When the sun has dipped below the western horizon but it’s not yet dark all around is velvetine. The fells become a felted mesh of colours: browned bracken; grass made luminous green by the simmering light; crags greyed and subdued now there are no certain shadows, their harshness is hidden by the half-dim; trees lose their form and become two dimensional patches of darker green; and the water of the beck that tumbles white over rocks is as soft and pale as milk.
This is the quiet time, the slow time, the gloaming. It’s an in-between time when most people have gone inside. This shimmering light is seldom glimpsed at leisure – an accident of timing since it falls at a stage in the day when a family is typically busy with tea, or you’re on the evening commute back from work, when the sapphire sky is seen through a car window or obliterated by reflections inside a train or bus. This soft gloaming becomes not just a half light, a half dim, it is also half seen. But tonight we are here to witness it, with the Langstrath Birch. When it’s cloudy or raining there’s nothing much to remark on, but today the sky is clear. The clouds that had gathered in the afternoon have dispersed and the entire sky, as far as I can see, is a paling blue.
I lie on flat on the rocks with the beck flowing all around me simply gazing. I am doing nothing else but watching the blue deepen, every so slowly. Stars appear, singly at first and then faster than I can count. Mars glows orange at the head of the valley, and dips slowly towards the horizon over the next hour as the sky becomes ever darker.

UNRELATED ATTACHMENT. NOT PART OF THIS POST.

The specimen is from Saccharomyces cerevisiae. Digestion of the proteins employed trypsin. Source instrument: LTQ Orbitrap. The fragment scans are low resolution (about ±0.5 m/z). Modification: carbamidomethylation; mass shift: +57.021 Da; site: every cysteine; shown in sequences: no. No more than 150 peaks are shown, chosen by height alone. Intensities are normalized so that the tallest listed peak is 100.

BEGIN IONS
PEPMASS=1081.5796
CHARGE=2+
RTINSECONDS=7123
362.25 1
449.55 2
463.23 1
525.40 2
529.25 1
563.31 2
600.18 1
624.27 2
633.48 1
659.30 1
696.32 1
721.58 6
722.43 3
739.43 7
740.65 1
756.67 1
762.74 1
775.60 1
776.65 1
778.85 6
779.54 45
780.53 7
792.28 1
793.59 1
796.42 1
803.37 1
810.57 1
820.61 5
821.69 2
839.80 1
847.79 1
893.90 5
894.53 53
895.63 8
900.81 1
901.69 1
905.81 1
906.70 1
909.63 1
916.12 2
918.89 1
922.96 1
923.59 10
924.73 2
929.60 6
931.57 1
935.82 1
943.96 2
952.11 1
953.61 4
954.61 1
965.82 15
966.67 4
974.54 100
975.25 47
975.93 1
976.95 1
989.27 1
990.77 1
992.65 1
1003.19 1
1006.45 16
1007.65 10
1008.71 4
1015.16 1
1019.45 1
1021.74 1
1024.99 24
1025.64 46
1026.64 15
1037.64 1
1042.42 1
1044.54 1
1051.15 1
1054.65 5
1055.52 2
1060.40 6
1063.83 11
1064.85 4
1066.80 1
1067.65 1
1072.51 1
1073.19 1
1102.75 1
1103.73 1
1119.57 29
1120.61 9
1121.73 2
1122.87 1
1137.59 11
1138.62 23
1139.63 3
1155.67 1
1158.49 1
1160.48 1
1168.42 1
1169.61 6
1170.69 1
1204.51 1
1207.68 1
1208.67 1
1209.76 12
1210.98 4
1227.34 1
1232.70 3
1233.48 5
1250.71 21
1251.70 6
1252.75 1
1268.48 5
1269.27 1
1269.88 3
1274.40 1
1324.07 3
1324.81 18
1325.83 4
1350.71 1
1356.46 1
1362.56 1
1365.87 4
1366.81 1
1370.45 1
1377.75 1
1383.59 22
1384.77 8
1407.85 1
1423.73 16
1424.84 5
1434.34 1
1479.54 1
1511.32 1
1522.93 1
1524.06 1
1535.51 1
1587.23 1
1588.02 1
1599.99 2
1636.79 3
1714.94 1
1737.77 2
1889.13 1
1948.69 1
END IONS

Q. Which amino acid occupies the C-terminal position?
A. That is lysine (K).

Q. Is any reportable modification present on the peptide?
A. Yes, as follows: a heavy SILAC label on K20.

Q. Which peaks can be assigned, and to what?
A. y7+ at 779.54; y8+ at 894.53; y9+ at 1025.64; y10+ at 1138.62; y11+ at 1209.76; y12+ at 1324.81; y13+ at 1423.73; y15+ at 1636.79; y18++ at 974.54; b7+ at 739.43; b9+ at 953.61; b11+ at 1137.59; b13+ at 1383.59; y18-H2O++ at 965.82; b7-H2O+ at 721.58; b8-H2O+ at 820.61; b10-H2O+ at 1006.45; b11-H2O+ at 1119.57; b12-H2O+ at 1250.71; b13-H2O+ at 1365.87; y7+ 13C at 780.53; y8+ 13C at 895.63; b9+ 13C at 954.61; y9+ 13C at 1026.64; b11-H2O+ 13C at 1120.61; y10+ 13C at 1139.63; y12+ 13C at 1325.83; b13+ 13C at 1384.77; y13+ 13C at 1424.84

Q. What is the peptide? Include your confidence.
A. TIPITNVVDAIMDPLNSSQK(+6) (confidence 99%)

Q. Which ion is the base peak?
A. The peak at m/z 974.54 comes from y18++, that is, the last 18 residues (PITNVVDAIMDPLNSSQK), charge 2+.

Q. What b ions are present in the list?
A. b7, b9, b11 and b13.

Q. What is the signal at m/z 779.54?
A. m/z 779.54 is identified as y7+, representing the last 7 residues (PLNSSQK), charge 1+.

When all grey on the fells has darkened to black and the sky has lost its blue, we find ourselves staring at the Milky Way. I see stars fall, their last dying light becoming streaks in the sky, and begin to marvel at the distances. The speed of light is such that in one second light could wrap itself around the earth more than seven times, yet the light from the stars above us has taken years to arrive – the nearest star system is Alpha Centauri, whose light takes 4.3 years to reach us from a distance of about 25 trillion miles away. The furthest, the dimmest, are beyond what we can imagine.
To photograph the Langstrath Birch beneath this incredible covering of stars we work as a team: I paint the tree with light as Rob calculates the optimal shutter speed and aperture *.
We have been sitting with this tree for several hours and now, in darkness, all our focus is still on it. This is a way of our relationship with the tree deepening further. Here in the darkness, bathed in the light of stars and the sound of the beck, the universe falls into a new perspective. And the tree, just for tonight, is the star of the show.
* Camera attached to a sturdy tripod the exposure of the image above is 30 seconds at f5.6 with the camera set to ISO 1000. Two lights are then played on the scene, both Petzl headtorches – the tree has five seconds of play whilst the river has 15 seconds of sweeping light played across the scene.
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